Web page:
Signs and symptoms of congestive heart failure

Symptoms of heart failure usually differ depending on the ventricle affected. They include dyspnea suggesting pulmonary congestion, orthopnea as heart failure advances, paroxysmal nocturnal dyspnea, and fatigue/weakness due to low CO.

Dyspnea usually occurs during exertion and is relieved by rest. In severe cases, it can occur at night causing nocturnal cough.

In paroxysmal nocturnal dyspnea, dyspnea awakens patients several hours after they lie down and is relieved only after they sit up for 15 to 20 min. It is associated with pulmonary congestion and Cheyne-Stokes respiration with low cardiac output.

In right ventricular failure, the most common symptoms are ankle swelling and fatigue. Sometimes patients feel a sensation of fullness in the abdomen or neck. Right upper quadrant abdominal discomfort due to hepatic congestion, and stomach and intestinal congestion can cause anorexia and abdominal bloating.

Physical findings:

On examination, you may realize features of the precipitating factors such as anemia, hemochromatosis, hyperthyroidism, etc..

Tachycardia and tachypnea may be present in LV failure. Patients with severe LV failure may be visibly dyspneic or cyanotic, hypotensive, and confused or agitated because of hypoxia and poor cerebral perfusion.

Central cyanosis reflects severe hypoxemia.

  • Check cardiac enzymes to exclude myocardial ischemia or infarction
  • Do a chest x-ray to exclude infection
  • Inspiratory basilar crackles that do not clear with coughing,
  • Pulmonary rales
  • Non-tender peripheral pitting edema, Severe edema in multiple areas is known as anasarca.
  • Ascites
  • Hepatomegaly
  • Hepatojugular or abdominojugular reflux may be detected
  • Jugular venous distension with large a or v waves
  • Palpable S3 and S4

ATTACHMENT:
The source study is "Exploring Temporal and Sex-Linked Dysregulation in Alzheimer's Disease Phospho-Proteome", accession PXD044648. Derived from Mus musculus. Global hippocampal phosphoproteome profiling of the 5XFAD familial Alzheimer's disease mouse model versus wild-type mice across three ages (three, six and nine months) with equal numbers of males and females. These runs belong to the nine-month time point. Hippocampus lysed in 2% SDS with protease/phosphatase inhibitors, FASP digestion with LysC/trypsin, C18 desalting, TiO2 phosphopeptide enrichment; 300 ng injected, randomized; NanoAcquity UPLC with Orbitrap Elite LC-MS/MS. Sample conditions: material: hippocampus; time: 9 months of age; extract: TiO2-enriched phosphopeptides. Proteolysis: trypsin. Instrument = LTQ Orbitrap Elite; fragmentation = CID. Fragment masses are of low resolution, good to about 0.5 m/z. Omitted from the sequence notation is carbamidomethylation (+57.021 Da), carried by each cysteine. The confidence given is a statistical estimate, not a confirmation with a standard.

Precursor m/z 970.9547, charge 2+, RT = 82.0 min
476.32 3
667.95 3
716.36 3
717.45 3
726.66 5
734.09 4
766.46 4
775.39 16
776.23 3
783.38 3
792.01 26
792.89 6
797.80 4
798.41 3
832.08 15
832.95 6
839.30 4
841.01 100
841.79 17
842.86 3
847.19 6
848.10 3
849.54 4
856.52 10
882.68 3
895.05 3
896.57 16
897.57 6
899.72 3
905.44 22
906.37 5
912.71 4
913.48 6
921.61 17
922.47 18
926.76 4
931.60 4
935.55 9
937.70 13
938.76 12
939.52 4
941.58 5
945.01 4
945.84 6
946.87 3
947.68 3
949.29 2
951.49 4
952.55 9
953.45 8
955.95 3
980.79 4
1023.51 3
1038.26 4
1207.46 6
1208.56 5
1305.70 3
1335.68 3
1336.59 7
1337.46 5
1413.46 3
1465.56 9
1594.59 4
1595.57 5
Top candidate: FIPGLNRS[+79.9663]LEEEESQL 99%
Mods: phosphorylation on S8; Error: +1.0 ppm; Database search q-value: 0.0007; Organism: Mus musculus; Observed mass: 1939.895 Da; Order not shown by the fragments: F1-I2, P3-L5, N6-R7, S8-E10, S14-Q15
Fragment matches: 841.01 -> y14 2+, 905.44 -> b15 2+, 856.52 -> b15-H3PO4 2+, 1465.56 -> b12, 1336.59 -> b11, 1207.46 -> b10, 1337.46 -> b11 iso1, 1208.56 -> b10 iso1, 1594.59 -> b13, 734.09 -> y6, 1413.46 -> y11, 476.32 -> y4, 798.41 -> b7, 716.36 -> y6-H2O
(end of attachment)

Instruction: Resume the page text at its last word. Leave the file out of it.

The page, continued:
• Diffuse sustained, and laterally displaced apical impulse (systolic HF)

The severity of heart failure is commonly classified by using an HF staging system.

New York Heart Association(NYHA) Classification of Heart Failure

Functional Classification (NYHA staging system) relates symptoms to everyday activities and the patient’s quality of life:

Class I: These are patients who have no limitation of activity; they suffer no symptoms from ordinary daily activities.
Class II: Patients in this class have a slight, mild limitation of activity; they are comfortable and relieved with rest or with mild exertion.
Class III: These are patients with marked limitation of activity; they are comfortable and relieved only at rest.
Class IV: patients in class IV are confined to bed or chair; any physical activity brings on discomfort and symptoms occur even at rest.

Diagnosis of congestive heart failure.

Diagnosis starts all the way from history and clinical examination findings of the patient, therefore, a good history taking and clinical examination is key.

The best test to confirm the diagnosis of HF and classify the type isReferences


Article Details

Free article
  • Clinicals
  • Cardiology
  • 0.50 Points
  • Free
About The Author

Admin Dan

Chief Editor
353 Articles

Recommended Posts